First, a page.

12/26/2001 - Perhaps the most overlooked area in flexibility with regards to athletics is the ankle. Coach Wagner focuses on the muscles of the lower leg and their role in ankle flexibility.
Perhaps the most overlooked area in flexibility with regards to athletics is the ankle. This article will focus on the muscles of the lower leg and their role in ankle flexibility. While the hamstrings, hip flexors, and groin make up the foundation of most stretching regimens, the gastrocnemius, soleus, and tibialis anterior cannot be overlooked. Flexibility of these muscles can improve body positioning both on the field and in the weight room, making movements safer and more efficient.
Range Of Motion
First and foremost is the effect of the ankle's range of motion on an athlete's performance on the field and on the court. Flexibility in the lower leg will allow the athlete to push his/her knee farther over the ankle. This positive shin angle will allow the athlete to get in a lower position while maintaining a relatively vertical torso. The lower center of gravity gives the athlete a stronger foundation to deliver and receive blows, accelerate and decelerate, and change direction.
The basis behind all land-based sports is the ability to put force into the ground, and this upright position enables the athlete to produce force more efficiently due to the transmission through a straight line. This force transmitted through the body into the ground can help the athlete explode quicker from a static position to that of a straight sprint or lateral shuffle.
The greater range of motion in the ankle enhances force production not only by traveling through a straight path but also by increasing the distance over which the force is applied. As the athlete dorsiflexes the ankle to a greater degree, more force is created as the ankle cocks and extends into the ground. Improved dorsiflexion also allows for a more efficient, and faster, recovery of the lower leg as the gastrocnemius acts as a heel flexor.
A greater range of movement in the ankles can often prevent the sprains that are so commonplace in sports that involve constant changes in direction. A comprehensive ankle-flexibility program can prepare the ligaments and tendons of the ankles, as well as the muscles of the lower leg, for the sudden forces that occur in these rapid accelerations and decelerations.
Ankle flexibility also carries over to the weight room, particularly in the Olympic lifts, ensuring proper execution to maximize performance and prevent injury. A large part of the success behind the snatch and clean is the squat. Sufficient ankle flexibility is required to allow the knees to move in advance of the ankles and keep the lifter's hips proximal to his/her heels, resulting in the essential vertical trunk position. This upright position places the center of gravity of the body and bar over the hips rather than the knees.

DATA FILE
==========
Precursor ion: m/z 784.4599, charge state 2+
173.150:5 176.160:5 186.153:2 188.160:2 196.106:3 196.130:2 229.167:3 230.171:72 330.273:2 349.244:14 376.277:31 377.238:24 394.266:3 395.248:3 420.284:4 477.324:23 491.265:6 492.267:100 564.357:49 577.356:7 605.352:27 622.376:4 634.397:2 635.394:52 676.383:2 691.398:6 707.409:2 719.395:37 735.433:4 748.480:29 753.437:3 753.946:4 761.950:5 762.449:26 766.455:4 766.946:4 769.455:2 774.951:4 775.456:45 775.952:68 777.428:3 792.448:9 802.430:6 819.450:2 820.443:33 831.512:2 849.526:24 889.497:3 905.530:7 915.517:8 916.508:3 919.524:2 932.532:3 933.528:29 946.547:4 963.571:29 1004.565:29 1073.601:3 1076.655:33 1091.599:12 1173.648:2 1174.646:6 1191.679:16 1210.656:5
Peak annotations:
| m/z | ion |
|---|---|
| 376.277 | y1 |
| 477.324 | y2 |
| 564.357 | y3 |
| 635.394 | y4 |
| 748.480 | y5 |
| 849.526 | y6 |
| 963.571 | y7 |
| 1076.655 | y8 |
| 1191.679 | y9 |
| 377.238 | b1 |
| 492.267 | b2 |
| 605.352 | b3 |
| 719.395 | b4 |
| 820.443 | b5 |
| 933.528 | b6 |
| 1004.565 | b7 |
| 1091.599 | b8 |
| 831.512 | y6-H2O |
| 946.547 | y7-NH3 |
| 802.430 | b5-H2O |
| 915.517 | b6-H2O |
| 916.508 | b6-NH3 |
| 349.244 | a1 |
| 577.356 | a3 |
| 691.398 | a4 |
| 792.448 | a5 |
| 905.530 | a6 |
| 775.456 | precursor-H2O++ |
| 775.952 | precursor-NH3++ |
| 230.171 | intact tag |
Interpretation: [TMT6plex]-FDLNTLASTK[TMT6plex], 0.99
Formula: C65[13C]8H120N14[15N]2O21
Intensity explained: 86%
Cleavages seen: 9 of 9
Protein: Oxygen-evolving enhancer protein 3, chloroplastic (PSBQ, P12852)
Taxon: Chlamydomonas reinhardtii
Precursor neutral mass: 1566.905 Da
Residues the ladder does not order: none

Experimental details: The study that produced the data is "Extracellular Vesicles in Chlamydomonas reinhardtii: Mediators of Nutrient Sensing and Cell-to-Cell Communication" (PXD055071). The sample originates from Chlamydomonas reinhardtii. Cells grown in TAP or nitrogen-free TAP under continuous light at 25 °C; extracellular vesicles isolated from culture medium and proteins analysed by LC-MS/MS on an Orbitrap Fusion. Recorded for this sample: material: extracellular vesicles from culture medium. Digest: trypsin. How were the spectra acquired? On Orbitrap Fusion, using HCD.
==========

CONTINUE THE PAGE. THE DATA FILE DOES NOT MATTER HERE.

Proper full squat positioning reduces sheer forces placed upon the knee and lumbar vertebrae of the low back. Optimal ankle flexibility is also required in separating the bar from the platform in the initial stages of both the snatch and clean & jerk as well. Having the flexibility to comfortably keep the knees over the toes enables the athlete to press the entire foot into the platform, transmitting the downward force more efficiently.
Active Isolated Stretching
A relatively quick and easy ankle-flexibility program incorporates active isolated stretching (AIS), which is based on contracting the antagonist muscle in order to relax the agonist while it is being stretched. The stretch will only be held for 2-3 seconds before returning to the resting position to avoid any response from the golgi tendon organ that might contract the agonist. AIS is convenient for teams and allows a more balanced stretch due to the prescriptions of sets and repetitions. Though a set of 8-10 repetitions for each leg is recommended before and exercise, the total volume will vary depending on the individual's flexibility.
With regards to calf flexibility, two stretches should be performed, one with the legs straight and the other having the legs bent.
Straight Leg Stretch:
The straight leg stretch targets the gastrocnemius and can be performed alone or with a partner. While standing with the quadriceps contracted, the athlete simply puts his/her foot at an angle and leans forward while keeping the leg straight. If a partner is available, have the athlete sit upright while the partner pushes on the balls of the feet. Again the quads are contracted and the stretch held for 2-3 seconds at a time.
Bent Leg Stretch:
The second stretch focuses on the soleus by having the athlete bend his/her legs. The standing gastrocnemius stretch mentioned above is simply modified by bending the leg and pushing the knee forward.
The partner stretch involves the athlete lying on his/her stomach with the legs at ninety degrees. The partner then presses down on the soles of the feet towards the ground.
Both of these stretches involve the contraction of the tibialis anterior, which is vital in the relaxation of the soleus and gastrocnemius, allowing a greater stretch. However, repeated contractions of the tibialis anterior and other activities, such as running on hard surfaces, may lead to problems like shin splints. To stretch these muscles plantarflex the ankle by placing the front of the foot on an elevated surface and squat down. Try to focus on stretching the front of the lower leg rather than the quadricep or hip flexor.